Olympic and Titanic were sister ships, but Olympic was built first. Titanic's keel was laid March 31, 1909. Thousands labored to complete what at the time was the largest man made moveable object in about two years. Much was made of her elaborate design and proportions. There were first-class suites, outfitted with the finest French furniture and bedding. There was a swimming pool, gymnasium and Turkish bath.
Aesthetics were so important to designers that a fourth smokestack, which would function as little more than a ventilator, was added. Lifeboats were seen by the company as an obstruction to passenger deck space and a reminder that sea travel could still be dangerous at the time. Titanic's lifeboats could only accommodate half of its passengers, but the number exceeded British Board of Trade requirements.
The marketing campaign for the ship matched its name. Posters, brochures and press coverage ensured that travelers knew all about the Titanic. The guest list for the maiden voyage, which contained names of some of the richest people in the world, was published in the papers.
But the new class of ships also came in the midst of a great immigrant migration to America, and White Star also wanted to attract third-class passengers. Titanic was actually registered as an immigrant trip. It's third-class living conditions rivaled those of second class on other lines. For many, it was a great boost for a few days -- three fresh meals a day, laundered sheets and hot and cold water in a shared bathroom.
Titanic's launch May 31, 1911 included fanfare. Thousands turned out to see the giant ship set sail. Its maiden voyage began April 10, 1912. Titanic left Southampton, made two stops in France and then set off for New York City.
But she never arrived. News traveled slower at the time, so there was much speculation in the press about what had happened to Titanic.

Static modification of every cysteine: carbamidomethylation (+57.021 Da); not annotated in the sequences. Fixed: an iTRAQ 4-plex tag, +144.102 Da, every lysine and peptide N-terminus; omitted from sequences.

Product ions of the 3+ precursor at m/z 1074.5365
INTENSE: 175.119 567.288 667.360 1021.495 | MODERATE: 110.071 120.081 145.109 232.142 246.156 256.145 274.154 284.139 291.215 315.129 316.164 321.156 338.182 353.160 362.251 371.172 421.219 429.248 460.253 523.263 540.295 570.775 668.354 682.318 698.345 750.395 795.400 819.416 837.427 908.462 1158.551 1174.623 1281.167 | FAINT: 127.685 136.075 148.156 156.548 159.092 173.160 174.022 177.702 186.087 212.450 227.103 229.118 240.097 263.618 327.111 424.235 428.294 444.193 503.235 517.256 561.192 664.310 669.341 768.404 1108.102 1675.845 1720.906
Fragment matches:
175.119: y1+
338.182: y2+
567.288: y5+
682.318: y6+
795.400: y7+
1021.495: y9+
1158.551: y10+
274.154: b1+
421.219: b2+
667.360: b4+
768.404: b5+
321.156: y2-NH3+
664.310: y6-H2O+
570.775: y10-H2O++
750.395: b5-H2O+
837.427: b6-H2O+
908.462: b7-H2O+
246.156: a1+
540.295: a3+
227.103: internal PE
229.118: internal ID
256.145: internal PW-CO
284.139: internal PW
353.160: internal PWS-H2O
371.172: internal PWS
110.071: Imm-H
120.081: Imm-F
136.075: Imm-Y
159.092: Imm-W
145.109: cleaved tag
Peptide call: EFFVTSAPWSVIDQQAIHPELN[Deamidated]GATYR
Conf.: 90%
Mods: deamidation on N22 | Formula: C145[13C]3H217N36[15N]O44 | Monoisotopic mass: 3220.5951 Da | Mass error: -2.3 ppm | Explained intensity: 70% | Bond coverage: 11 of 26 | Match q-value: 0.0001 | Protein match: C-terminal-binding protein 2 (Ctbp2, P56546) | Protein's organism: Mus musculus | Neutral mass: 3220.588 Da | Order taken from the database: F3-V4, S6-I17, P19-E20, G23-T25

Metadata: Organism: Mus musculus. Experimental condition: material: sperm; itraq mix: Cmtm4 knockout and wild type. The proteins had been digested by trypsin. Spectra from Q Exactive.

Details came from first-hand accounts, and investigations by the British Board of Trade and the U.S. Senate.
Titanic struck an iceberg late April 14, 1912, and sank during the early morning hours of April 15.
In the chaos and confusion, some lifeboats were launched with only a dozen people -- mostly first-class passengers. Thousands -- mostly third-class passengers -- perished. Fallout prompted stricter safety regulations and led to the formation of an International Ice Patrol in 1914.
Despite the tragedy, the White Star Line continued operating as one of the top travel lines. Many of its ships were converted for World War I service. White Star remained profitable until the 1930s. It went through sales and was phased out by the middle of the decade.
Theories about the Titanic resurfaced in 1985, when Dr. Robert Ballard discovered the ship on the ocean floor.
The tragedy will mark 100 years next month. Many events across the world are planned to commemorate the occasion. Sources: www.titanic-whitestarships.com, Hanover historian and author Ken Weiler
Titanic by the numbers
Length: 882.6 feet
Width: 92 feet
Maximum speed: 24 knots
Cruising speed: 21 knots
Weight: 45,000 tons
Weight, fully loaded: 66,000 tons
Tons of coal burned/day: 600
Cost: About 1.5 million British pounds in 1912 ($7.5 million in 1912)
Maximum passenger capacity: About 3,300
Number of people on board the maiden voyage: About 2,220
Number of lifeboats: 20
Number of people those could hold when fully loaded: About 1,180
Deaths: More than 1,400
Survivors: About 705
Sources: titanic-whitestarships.com, Hanover historian/author Ken Weiler
See 'Titanic' again on the big screen
Director James Cameron released his epic movie about the fated White Star Line ship "Titanic" in December 1997. It went on to win 11 Academy Awards and grossed almost $2 billion worldwide, bested only by Cameron's "Avatar" in 2009.
The movie sails back into theaters April 4. It will be released in 2D, 3D and IMAX 3D formats. The movie is rated PG-13 and runs 194 minutes. Leonardo DiCaprio, Kate Winslet, Billy Zane and Kathy Bates star.
For details, visit www.titanicmovie.com.